“This guy in fairness to him, he races behind the bridle a little bit but he digs down deep. He done it there today on ground that’s the quickest he’s ran on.”

Chacun Pour Soi’s victory over Min in the Dublin Chase screamed class. Though Paul Townend had a choice between this Willie Mullins-trained and Rich Ricci-owned pair, it hardly seemed a difficult one, yet punters were uneasy about the favourite and keen on the chance of Min pre-race.

In the race itself, there was little to doubt the superiority of the up and coming Chacun Pour Soi, who now looks the one to beat in the Queen Mother, even if Defi Du Seuil remains the bookmakers’ favourite.

“I thought Min was the horse to beat but Paul, I guess, went with the up and coming horse,” Mullins said. “I remember bringing him here to do a gallop with senior horses before and he was doing things that a horse very rarely does. I knew we might have something a bit different.

a-view-of-runners-in-the-matheson-handicap-steeplechase A view of the runners in the Matheson Hanicap Steeplechase. Bryan Keane / INPHO Bryan Keane / INPHO / INPHO

“It’s all systems go for Cheltenham but winning today is what matters at the moment. He really came on from his run the last day and Paul said he would just go on with things after three out, he was travelling so well.”

Cooper, once the main rider for Michael O’Leary, has to fight for scraps nowadays, except when riding for Nolan. “It’s great to ride this winner for Paul as he’s stuck by me when things have been very quiet over the past few years.”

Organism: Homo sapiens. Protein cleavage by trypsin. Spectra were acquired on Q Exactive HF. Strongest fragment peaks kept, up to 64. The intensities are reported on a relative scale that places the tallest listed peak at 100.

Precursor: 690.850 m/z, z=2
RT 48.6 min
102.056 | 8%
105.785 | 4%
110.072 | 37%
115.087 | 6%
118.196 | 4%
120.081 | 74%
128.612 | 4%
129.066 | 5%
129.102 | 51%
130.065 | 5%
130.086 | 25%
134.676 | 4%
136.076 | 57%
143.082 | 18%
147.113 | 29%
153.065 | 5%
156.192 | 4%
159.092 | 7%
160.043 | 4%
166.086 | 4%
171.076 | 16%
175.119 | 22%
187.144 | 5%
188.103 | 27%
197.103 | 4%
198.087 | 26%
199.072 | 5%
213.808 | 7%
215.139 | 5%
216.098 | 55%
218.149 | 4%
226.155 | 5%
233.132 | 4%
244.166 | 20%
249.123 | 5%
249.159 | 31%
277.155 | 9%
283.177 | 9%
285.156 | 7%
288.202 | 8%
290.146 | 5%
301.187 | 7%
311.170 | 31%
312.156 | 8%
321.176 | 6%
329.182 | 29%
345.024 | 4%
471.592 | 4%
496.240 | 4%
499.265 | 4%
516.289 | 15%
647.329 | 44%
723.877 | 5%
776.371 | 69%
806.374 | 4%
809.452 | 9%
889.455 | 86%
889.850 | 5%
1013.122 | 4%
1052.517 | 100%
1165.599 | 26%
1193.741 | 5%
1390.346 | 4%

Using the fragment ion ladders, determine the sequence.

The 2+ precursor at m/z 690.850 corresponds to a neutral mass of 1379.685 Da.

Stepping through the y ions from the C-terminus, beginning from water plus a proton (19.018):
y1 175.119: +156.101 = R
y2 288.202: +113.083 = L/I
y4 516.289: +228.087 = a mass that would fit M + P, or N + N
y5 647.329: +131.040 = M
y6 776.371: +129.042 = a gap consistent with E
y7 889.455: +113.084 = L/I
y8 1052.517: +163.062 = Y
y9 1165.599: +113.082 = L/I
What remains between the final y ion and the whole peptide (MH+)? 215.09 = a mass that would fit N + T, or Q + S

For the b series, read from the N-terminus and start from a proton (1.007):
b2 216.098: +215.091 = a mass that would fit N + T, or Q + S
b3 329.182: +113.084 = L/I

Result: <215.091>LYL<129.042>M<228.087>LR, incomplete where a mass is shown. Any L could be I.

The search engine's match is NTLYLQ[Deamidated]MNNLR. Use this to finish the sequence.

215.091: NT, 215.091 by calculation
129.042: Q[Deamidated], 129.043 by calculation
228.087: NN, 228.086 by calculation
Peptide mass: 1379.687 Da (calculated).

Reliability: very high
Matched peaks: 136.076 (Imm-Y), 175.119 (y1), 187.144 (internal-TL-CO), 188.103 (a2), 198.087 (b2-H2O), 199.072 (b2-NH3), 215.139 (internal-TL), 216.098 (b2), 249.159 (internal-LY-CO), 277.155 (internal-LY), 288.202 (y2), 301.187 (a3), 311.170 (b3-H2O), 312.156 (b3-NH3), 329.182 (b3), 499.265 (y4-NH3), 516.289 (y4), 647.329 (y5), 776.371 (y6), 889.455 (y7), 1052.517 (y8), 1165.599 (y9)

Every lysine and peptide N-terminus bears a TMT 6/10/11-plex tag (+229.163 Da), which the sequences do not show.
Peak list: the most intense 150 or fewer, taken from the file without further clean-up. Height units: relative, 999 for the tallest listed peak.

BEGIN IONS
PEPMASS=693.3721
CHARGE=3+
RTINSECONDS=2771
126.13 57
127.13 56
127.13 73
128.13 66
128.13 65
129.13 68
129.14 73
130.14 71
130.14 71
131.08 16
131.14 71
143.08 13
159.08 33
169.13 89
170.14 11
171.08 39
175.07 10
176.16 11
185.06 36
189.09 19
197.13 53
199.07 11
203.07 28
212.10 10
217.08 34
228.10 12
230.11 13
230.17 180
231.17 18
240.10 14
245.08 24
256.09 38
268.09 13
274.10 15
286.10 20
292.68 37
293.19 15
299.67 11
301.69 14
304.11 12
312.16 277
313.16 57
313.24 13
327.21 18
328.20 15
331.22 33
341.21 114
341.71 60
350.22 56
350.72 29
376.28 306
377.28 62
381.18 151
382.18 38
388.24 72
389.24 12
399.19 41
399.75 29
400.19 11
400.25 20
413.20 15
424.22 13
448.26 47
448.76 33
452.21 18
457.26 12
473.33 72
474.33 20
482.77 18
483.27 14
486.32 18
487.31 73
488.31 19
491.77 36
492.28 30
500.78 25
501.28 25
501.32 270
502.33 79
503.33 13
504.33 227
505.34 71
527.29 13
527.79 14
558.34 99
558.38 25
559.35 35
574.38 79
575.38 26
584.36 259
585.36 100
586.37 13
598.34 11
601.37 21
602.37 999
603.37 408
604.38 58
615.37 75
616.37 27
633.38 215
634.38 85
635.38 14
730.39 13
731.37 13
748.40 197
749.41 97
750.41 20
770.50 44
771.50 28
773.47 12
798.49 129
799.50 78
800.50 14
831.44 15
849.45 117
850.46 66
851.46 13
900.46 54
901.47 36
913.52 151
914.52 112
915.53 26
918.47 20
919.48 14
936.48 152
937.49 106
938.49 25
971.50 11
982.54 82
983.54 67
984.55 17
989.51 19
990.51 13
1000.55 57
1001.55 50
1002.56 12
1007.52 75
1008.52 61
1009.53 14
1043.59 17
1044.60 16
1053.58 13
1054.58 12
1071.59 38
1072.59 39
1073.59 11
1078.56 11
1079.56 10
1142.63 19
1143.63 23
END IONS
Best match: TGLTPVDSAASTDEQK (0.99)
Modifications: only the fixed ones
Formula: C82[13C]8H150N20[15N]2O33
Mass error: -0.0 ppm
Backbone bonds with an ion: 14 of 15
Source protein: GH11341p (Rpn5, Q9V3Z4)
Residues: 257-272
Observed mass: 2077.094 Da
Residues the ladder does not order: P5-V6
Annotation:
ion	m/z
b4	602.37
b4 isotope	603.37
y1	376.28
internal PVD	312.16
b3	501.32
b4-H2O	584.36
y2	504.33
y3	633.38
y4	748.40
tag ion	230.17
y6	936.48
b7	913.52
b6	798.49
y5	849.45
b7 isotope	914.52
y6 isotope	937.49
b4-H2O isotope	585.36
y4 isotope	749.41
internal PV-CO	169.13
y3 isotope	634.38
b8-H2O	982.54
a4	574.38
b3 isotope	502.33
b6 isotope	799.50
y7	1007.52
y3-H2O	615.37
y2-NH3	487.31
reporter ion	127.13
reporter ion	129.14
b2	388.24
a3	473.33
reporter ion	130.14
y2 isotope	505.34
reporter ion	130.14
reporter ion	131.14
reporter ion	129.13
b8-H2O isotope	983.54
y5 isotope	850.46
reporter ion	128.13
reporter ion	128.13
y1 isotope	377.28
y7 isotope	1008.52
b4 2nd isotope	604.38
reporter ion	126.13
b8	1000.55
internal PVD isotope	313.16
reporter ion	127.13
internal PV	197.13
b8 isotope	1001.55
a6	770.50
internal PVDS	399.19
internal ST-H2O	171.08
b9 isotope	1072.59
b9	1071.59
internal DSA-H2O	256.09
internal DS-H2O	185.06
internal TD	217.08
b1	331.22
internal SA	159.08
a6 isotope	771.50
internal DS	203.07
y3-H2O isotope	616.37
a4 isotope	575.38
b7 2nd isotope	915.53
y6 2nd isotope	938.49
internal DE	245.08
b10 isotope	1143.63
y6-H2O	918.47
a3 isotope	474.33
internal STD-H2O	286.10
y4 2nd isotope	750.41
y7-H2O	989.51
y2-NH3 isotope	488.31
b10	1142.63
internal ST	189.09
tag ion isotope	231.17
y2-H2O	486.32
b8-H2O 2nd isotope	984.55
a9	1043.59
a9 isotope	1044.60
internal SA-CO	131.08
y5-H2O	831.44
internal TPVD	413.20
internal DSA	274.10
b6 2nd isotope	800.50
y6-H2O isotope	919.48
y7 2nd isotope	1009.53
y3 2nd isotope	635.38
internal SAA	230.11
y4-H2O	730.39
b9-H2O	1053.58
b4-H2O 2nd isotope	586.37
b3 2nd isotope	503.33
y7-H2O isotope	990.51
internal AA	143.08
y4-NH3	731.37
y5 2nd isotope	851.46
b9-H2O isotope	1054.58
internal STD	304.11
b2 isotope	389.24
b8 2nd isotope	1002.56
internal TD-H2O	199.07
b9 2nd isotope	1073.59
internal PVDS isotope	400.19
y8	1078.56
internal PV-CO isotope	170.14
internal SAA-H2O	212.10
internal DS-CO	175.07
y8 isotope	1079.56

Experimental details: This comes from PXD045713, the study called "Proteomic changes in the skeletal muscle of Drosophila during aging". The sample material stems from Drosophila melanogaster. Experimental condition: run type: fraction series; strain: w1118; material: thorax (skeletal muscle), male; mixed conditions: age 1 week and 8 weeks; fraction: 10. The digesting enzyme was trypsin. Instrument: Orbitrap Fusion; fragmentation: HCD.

The state of the ground was a constant companion of the racecourse chat. Eddie O’Leary, brother of Michael, said there was “good to firm” in it in places and, whilst acknowledging that Leopardstown may have been unlucky, he essentially said it was not good enough.

Like Honeysuckle, her stablemate Notebook won, but again it was hard to say if he enhanced his Cheltenham claims to any great extent. However, he again jumped superbly to get the better of Easy Game in a gripping ERSG Arkle Novice Chase.

Blackmore said: “He’s such a pleasure to ride. He attacks his fences, but he’s well able to shorten as well. He’s class. It felt like I was in front too soon, but he was ahead at the right place anyway.”

Last Sunday, Charles Byrnes was in the news for the wrong reasons due to a perceived non-trier. His reputation precedes him to an extent but how does this man not have more horses?

The Limerick trainer landed an incredible hat-trick in the Ladbrokes Hurdle as Thosedaysaregone got up late to score under Kevin Brouder at 7/1, having been 20s earlier.

“Dromlease Express won the race 16 years ago, ridden by Johnny Allen who is now champion jockey in Australia, and Off You Go won it the previous two years. They are all two-and-a-half-mile horses and that’s what you need for the race.”

Byrnes does not have the ammunition of Willie Mullins, whose Appreciate It looked a bit special in the bumper, but if he had he would know what to do with it. Appreciate It relishes this nice ground.

Twelve months ago, no less than 22 horses were scratched due to the ground. Today, a great day’s racing was lessened somewhat by the ground-related withdrawals of, among others, Fakir D’oudaries and A Plus Tard.

Presenting Percy’s owner Philip Reynolds was closely monitoring conditions last evening. Watering had commenced.